I love what I’m discovering as I listen between the lines to the people I love without simultaneously preparing my response.
I am learning about fears and joy and passion and pain.
I am learning about dreams and hurts and doubts and delights.
My ears are turning my heart so soft.
Last night, after an exasperating round of stubbornness with our puppy, I heard Cliff call her “My little pudding pop.” And that made me fall in love with him all over again. Four words reminded me of the way Cliff loves his people and his puppy. Four words showed me parts of his heart that not everyone else can see. Words carry so much weight, but they are meaningless without someone to listen.
Listening is beautiful and it is a weapon in the war against hatred and indifference.
May we grow ever more passionate about hearing His voice more clearly than all the other noise, and hearing each other with Spirit-fueled grace.
*Sheesh, the gospel of John is working me over right now. I started with the Johanine letters they show so much of John’s heart for people. Now I’m reading his gospel through the lens of what I learned in his letters and – holy Moses! – this is beautiful. Just wanted to share that down here in the footnotes for anyone who might be looking for a reading plan. Also wanted to share it because most of the words you’ll see or hear from me for the foreseeable future are plagiarized from the apostle John.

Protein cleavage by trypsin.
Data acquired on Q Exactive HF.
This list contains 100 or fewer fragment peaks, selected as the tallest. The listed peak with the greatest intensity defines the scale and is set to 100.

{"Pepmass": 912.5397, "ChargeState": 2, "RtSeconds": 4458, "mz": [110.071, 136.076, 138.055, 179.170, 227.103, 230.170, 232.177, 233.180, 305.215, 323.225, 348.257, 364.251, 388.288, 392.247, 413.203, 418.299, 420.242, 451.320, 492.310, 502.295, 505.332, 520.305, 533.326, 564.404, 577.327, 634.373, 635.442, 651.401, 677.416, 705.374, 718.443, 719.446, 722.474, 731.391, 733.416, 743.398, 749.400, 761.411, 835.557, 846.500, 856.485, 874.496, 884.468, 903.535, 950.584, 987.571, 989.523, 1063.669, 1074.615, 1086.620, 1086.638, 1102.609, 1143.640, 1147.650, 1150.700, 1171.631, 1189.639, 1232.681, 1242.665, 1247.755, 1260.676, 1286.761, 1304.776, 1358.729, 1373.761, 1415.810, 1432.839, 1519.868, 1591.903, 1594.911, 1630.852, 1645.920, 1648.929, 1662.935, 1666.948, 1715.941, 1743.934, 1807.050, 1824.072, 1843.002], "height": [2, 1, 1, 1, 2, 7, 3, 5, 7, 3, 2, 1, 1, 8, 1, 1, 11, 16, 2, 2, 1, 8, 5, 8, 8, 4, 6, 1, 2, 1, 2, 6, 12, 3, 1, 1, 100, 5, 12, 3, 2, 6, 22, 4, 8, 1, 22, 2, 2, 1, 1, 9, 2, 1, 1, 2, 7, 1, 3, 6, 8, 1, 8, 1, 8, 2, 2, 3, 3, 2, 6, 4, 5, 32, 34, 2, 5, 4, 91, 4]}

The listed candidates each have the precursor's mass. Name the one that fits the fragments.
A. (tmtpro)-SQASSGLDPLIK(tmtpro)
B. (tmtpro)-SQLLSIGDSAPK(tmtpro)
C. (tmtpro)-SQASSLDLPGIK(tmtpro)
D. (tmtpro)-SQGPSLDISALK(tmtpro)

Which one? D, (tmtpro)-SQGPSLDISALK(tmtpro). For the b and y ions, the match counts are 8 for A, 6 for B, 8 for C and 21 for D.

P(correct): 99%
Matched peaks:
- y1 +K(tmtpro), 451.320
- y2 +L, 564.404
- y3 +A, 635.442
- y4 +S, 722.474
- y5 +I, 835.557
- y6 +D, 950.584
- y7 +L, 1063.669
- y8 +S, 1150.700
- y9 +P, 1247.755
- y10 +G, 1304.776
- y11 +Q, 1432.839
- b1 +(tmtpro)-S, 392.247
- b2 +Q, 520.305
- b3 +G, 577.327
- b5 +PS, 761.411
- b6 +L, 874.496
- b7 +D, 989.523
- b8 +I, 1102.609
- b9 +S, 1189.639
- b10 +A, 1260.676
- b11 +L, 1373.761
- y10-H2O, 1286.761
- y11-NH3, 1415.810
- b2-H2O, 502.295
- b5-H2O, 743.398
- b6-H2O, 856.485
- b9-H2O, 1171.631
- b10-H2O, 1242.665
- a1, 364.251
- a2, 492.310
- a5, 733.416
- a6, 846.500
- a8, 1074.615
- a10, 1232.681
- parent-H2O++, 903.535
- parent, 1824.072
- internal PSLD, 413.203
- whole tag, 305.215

We have counted on preaching and teaching
to form the life of the Christian. But this strategy has not turned out well.
The result is that we have multitudes of Christians who
can hardly get along with themselves, much less others.”
~ Dallas Willard
For me, 2020 was the best of years and it was the worst of years. Newly married and loving my life, beauty stretched out over a seemingly-endless horizon. Then came the pandemic. Then daily riots broke out in my city. Then the 2020 election cycle. All these things converged at the same time churches were forced to suspend in-person gatherings in an effort to keep people safe. Church attendance has been a pillar of my life and I did not find online worship to be at all compelling (but I love and respect churches SO much for pivoting to that format).
Had you told me five years ago that I would go months without stepping inside a church building, I wouldn’t have believed you. But now that I’ve lived through that very reality, I’ve discovered something important and it’s this: The Church, as it stands right now, cannot handle the full weight of spiritual formation. In fact, I don’t think it was ever intended to. The Church is built for equipping. A ski shop can outfit you with all the essential equipment you need to tackle those slopes, but the ski shop cannot make you a great skier. That’s on you. That takes practice. That happens out there on the steep, steep mountain. Or, to use a metaphor I can actually relate to: A cookbook and a chef’s hat cannot make you a great cook. Only real time in the kitchen with a lot of success and a multitude of failures can do that.